Last day of WWI frozen in ice cave

Objects left behind on the last day of World War and literally frozen in time in an underground cave shelter high in the Alps are now being explored by archaeologists.

The artificially barracked cave was built by a small contingent of Austro-Hungarian troops in the summer of 1915. They had taken this vertiginous point on top of Mount Scorluzzo more than 10,000 feet above sea level to wrest control of the strategically essential Stelvio Pass on the border between Austria, Italy and Switzerland. Italy had failed to garrison the pass so Imperial troops took it unopposed in June and quickly set to fortifying their position.

Despite several attempts by Italian forces to retake Mount Scorluzzo during the course of the war, Austria held it until the end. The Mount Scorluzzino cave shelter was part of a network of concrete, stone and wood defenses built by the Austro-Hungarian army. They dug out the cave at right angles to the slope of the mountain and built a trench leading to an observatory over the pass. The shelter had a stove, a dormitory that slept about 20 and a room with a cot and a stool behind a wood panel that served as the commander’s quarters. The shelter was abandoned after the Armistice of Villa Giusti ended the war between Austria-Hungary and the Allied powers on November 3rd, 1918.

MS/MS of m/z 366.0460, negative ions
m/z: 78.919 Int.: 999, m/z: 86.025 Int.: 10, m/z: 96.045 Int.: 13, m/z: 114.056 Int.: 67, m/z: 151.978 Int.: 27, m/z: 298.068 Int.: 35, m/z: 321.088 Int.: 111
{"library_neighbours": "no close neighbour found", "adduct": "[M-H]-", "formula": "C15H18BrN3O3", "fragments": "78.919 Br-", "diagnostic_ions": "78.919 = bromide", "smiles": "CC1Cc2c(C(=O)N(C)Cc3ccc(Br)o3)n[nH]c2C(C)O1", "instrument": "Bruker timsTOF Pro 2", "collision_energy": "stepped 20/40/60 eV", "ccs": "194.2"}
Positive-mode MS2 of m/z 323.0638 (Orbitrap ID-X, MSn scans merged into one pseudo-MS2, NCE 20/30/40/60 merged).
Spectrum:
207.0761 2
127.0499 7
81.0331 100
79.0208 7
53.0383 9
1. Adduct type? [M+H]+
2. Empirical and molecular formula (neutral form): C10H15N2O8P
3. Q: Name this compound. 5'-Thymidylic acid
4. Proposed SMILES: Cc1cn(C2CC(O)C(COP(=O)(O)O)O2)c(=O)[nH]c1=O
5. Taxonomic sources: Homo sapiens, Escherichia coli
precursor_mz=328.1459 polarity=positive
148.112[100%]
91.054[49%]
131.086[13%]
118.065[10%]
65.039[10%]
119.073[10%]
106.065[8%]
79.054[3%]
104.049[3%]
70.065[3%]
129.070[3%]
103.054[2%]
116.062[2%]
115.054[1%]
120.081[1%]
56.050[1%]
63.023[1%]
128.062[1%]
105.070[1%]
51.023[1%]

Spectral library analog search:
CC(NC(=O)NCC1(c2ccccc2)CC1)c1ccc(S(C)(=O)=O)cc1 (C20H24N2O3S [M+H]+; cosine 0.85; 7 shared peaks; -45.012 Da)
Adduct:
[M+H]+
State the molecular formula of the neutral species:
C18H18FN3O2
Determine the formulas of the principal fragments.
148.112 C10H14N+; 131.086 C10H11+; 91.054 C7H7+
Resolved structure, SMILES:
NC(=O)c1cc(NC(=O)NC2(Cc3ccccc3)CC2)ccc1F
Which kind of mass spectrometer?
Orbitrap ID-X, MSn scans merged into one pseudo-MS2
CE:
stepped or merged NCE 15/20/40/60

The winter snows over the next few years sealed it in, making the cave inaccessible to all but a handful of highly motivated relic hunters. Water penetrated the deepest part of the shelter, freezing and preserving the contents for a century.

Climate change began to melt the surface of the thick glacial ice, and the first wood structures of the barracks of the larger Scorluzzo shelter near the cave were spotted in 2015. The rapidly retreating glacier made it possible for archaeologists to excavate Scorluzzo, and from 2017 to 2019, more than 300 objects — uniforms, munitions, lanterns, documents, personal belongings — were recovered. In 2020, the entire structure was dismantled timber by timber and moved by helicopter to Bormio where it would be reconstructed in a museum.

The Scorluzzino cave shelter, however, has only begun to be thoroughly documented and excavated, and it is shedding new light on the little known details of the White War (the Alpine front during World War I).

We now know that the Austro-Hungarian army, so far from the sea, used straw-filled sacks not with straw but with algae, well-suited for their antiseptic properties. An impressive logistical chain that started in Istria and reached an altitude of 2,995 meters. Even where La Guerra Bianca (The White War, in the Alps) made military presence sparser, Italian propaganda dropped irredentist newspapers in the trenches. The ice has preserved newspaper pages, notes, and correspondence. There are chargers for repeating weapons, standard-issue shovels, nails to hang cartridge pouches, and the pouches themselves. Food tins scraped clean due to hunger, with apricot kernels split to eat the contents, a clear sign of starvation. All this in the 12 meters of depth carved into the rock, three meters wide and about two meters high, entirely lined with carefully crafted Val Venosta wood that still proudly fulfills its function, albeit compromised in some places after years.

This video (in Italian with English subtitles) gives a guided tour of this icy time capsule.